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More often than not, a season finale is seen as a chance to pull out all the stops and give fans something to talk about around the water cooler in the morning: the coming together of two star-crossed lovers, the death of a fan favorite, or a cliffhanger that puts everything on the line. Game of Thrones doesn’t play by those rules. For the past three seasons, the season’s penultimate episode has been the one to get people talking, with the finale reserved for setting the chess pieces for the next season (save for ending each year with a Dany-related scene - often spectacular in nature).
Taking into account pastThrones season finales, the lackluster (dare I say even boring) third season finale "Mhysa" is par for the course. Following after something as momentous as The Red Wedding, the episode feels almost sterile, with little heart or emotional impact. "Mhysa" spends most of its time moving the plot of the show forward, but is awfully light on characterization or connecting with the audience.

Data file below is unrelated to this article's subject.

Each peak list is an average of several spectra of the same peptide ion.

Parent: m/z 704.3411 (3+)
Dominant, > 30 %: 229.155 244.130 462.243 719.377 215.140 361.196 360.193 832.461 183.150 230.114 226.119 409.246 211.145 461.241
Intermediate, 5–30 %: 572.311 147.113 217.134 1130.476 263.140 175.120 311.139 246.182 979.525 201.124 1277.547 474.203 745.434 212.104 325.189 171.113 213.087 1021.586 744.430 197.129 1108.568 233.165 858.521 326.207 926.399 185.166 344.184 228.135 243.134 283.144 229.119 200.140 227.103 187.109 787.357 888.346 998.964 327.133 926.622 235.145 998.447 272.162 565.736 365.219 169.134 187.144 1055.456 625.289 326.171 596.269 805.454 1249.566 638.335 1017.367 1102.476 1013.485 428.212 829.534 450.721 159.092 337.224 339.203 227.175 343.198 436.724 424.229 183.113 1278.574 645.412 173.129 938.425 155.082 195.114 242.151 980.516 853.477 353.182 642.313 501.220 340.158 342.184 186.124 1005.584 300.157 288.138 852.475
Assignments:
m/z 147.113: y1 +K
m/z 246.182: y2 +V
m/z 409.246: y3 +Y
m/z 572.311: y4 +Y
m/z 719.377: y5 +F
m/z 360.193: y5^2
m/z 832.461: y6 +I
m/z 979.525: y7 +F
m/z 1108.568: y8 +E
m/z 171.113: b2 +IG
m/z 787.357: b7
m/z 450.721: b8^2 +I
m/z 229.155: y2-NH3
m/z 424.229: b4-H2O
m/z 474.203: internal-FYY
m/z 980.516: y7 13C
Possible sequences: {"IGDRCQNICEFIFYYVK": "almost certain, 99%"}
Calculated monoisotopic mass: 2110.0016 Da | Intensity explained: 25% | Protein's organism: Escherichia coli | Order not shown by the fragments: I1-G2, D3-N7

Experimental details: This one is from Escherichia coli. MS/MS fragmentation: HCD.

One of the episode’s bright spots is its abundance of Tyrion. There must be something about Tyrion that makes characters spill their inner thoughts around him, because both Tywin and Cersei are particularly chatty in his presence this week. Tywin takes the early dismissal of a small council meeting (due to yet another fit thrown by Joffrey) as an opportunity to lecture Tyrion on priorities. It seems that not only do Lannisters always pay their debts, they also are expected to put the needs of the family name over the wants and desires of self and others. When Tyrion questions Tywin on the topic, Tywin informs his son that Tyrion’s owes his own life to that mantra, as Tywin was planning on drowning the infant Tyrion in the sea, but thought better of it because Tyrion was still a Lannister. Nothing like a heart to heart with dad to lift one’s spirits!